COSA 2016November 15 - 17, 2016 Gold Coast Convention and Exhibition Centre

Dr Ranjana Srivastava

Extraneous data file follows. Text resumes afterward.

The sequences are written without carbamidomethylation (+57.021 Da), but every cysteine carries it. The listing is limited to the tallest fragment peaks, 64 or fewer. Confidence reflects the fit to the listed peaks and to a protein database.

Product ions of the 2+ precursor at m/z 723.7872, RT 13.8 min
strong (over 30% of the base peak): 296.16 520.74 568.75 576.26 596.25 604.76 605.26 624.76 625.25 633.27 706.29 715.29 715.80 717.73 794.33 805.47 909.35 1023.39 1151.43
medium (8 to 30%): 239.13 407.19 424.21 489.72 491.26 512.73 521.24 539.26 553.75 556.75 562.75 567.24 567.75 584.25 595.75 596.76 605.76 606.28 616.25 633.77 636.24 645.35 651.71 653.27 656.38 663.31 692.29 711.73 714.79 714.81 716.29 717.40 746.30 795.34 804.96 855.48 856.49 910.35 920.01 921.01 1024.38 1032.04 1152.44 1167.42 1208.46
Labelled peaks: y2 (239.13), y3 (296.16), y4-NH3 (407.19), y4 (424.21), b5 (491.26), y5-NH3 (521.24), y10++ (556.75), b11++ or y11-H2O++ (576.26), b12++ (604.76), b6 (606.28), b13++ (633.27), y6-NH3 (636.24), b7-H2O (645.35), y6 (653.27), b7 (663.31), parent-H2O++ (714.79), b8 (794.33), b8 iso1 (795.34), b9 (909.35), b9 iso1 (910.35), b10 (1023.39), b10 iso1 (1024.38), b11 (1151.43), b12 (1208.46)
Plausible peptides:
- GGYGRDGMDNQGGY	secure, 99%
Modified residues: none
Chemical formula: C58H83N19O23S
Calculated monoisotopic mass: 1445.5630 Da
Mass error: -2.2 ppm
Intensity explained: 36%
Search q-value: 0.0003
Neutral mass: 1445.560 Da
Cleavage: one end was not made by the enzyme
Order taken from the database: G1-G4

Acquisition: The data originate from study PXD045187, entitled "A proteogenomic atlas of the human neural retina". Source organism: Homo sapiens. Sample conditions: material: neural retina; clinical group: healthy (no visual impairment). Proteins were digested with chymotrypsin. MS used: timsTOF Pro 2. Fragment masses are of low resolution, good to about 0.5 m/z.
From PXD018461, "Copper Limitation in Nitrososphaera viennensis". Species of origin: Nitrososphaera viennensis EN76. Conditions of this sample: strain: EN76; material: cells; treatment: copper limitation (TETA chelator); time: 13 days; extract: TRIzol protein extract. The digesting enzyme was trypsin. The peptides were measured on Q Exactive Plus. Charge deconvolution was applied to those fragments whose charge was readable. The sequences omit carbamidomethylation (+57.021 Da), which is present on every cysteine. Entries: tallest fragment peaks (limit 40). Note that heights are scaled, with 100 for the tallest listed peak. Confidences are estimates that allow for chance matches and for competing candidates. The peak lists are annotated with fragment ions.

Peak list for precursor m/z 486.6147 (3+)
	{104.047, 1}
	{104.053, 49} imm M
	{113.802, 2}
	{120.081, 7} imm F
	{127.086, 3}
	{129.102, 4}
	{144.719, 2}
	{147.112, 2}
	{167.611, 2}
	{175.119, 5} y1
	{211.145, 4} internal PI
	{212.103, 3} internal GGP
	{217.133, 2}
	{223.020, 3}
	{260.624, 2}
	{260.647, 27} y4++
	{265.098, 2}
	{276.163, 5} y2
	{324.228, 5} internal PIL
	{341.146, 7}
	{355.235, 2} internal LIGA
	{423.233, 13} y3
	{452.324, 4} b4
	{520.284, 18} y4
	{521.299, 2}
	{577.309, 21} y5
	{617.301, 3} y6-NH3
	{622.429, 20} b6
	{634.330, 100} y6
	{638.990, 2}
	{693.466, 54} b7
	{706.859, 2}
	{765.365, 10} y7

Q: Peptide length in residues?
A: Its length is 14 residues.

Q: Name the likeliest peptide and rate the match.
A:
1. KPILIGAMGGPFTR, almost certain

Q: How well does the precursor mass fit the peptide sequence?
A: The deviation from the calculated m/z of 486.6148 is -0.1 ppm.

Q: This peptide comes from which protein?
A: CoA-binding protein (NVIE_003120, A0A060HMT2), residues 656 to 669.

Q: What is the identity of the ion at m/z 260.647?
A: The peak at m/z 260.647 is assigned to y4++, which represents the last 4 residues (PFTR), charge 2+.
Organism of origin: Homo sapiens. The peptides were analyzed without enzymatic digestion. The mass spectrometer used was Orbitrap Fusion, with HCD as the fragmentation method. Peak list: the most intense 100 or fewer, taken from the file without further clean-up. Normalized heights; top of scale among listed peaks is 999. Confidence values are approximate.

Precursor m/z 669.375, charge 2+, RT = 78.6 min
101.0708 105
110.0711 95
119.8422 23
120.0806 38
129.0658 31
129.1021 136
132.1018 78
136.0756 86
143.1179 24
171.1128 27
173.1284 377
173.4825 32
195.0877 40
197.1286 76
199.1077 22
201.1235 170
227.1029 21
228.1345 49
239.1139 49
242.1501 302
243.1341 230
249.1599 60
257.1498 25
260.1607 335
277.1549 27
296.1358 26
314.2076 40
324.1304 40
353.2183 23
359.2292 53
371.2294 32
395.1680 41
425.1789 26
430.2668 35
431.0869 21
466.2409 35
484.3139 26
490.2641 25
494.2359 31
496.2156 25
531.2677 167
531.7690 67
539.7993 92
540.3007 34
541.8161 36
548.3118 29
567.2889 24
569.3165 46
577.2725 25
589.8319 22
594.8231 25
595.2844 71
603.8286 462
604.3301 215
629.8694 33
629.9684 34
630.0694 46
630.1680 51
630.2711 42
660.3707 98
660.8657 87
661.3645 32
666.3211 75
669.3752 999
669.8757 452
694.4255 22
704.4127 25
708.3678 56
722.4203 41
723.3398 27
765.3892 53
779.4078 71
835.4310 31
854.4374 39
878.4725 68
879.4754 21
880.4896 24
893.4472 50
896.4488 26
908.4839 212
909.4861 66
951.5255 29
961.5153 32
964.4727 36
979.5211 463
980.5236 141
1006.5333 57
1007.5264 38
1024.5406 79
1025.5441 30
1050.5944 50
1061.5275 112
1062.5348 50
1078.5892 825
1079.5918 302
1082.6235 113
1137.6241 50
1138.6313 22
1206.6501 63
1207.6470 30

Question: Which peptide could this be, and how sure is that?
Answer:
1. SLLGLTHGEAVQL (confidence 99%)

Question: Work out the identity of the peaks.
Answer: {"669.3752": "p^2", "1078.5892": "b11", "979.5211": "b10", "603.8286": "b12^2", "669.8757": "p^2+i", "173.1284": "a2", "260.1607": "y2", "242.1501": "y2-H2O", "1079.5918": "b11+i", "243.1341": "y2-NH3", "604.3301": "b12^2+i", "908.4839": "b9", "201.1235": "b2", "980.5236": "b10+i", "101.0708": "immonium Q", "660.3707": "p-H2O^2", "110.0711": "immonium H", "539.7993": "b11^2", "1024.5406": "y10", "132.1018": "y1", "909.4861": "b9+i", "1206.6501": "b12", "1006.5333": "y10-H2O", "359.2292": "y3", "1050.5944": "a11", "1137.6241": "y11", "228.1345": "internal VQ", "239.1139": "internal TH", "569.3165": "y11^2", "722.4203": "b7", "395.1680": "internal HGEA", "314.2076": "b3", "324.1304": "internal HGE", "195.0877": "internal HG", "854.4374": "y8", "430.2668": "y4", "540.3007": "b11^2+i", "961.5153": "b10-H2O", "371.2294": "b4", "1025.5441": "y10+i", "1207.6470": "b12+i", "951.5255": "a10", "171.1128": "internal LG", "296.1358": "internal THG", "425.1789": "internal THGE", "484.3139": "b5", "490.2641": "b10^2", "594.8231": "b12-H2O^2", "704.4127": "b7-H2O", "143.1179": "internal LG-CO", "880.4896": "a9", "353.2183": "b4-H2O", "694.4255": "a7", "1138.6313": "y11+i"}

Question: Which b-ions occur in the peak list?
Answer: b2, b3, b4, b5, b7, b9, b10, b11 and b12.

Dr Ranjana Srivastava is a medical oncologist, Fulbright scholar, award-winning writer, and a columnist for The Guardian newspaper. After an upbringing in India, the UK and the United States, she graduated from Monash University in Melbourne, Australia with first-class honours. In 2004, Ranjana was awarded a Fulbright Award and was Australia's highest-ranked recipient that year. She used it to complete an ethics fellowship at the MacLean Centre of Clinical Medical Ethics at the University of Chicago. She became a fellow of the Royal Australasian College of Physicians in 2005 and now practices in the public hospital system in Melbourne. She is on the advisory council of the Victorian Health Commissioner. Ranjana has written widely on the subject of medicine and humanity and ethics. She publishes frequently in the New England Journal of Medicine and has also appeared in The Lancet, JAMA, Annals of Internal Medicine, Time Magazine and several other publications including Australia's Best Science Writing. She has won the Cancer Council Victoria award for outstanding writing as well as the Gus Nossal Prize for Global Health writing. Her first book, Tell Me The Truth: Conversations with my Patients about Life and Death (Penguin) was shortlisted for a major literary award. Her second book, Dying for a Chat: The Communication Breakdown Between Doctors and Patients, won the Human Rights Literature Prize. Her third book, So It's Cancer, Now What? has been published worldwide. Her most recent book is After Cancer: A Guide to Living Well and she is at work on her fifth book. Previously having written for Fairfax Media, Ranjana is now one of the most widely-read regular columnists at The Guardian, where she writes on issues of medicine and humanity. She is a health presenter on the ABC and on Radio National's Life Matters. Ranjana has appeared at the Sydney Writers' Festival, the Adelaide Festival of Ideas and a variety of influential programs including Q&A, Insight and Catalyst. Her roles as a medical volunteer have included working with the Asylum Seeker Resource Centre in Melbourne as an oncology registrar, with the Missionaries of Charity in Calcutta; and in post-tsunami Maldives. Her contribution to medicine was recognised with the Monash University Distinguished Alumni award of 2014. She was listed as a Westpac's Top 100 Women of Influence in 2015. Between seeing patients and writing books and columns, Ranjana is a mother to three children, none of whom aspires to be an oncologist but they concede that the writing and media sounds cool.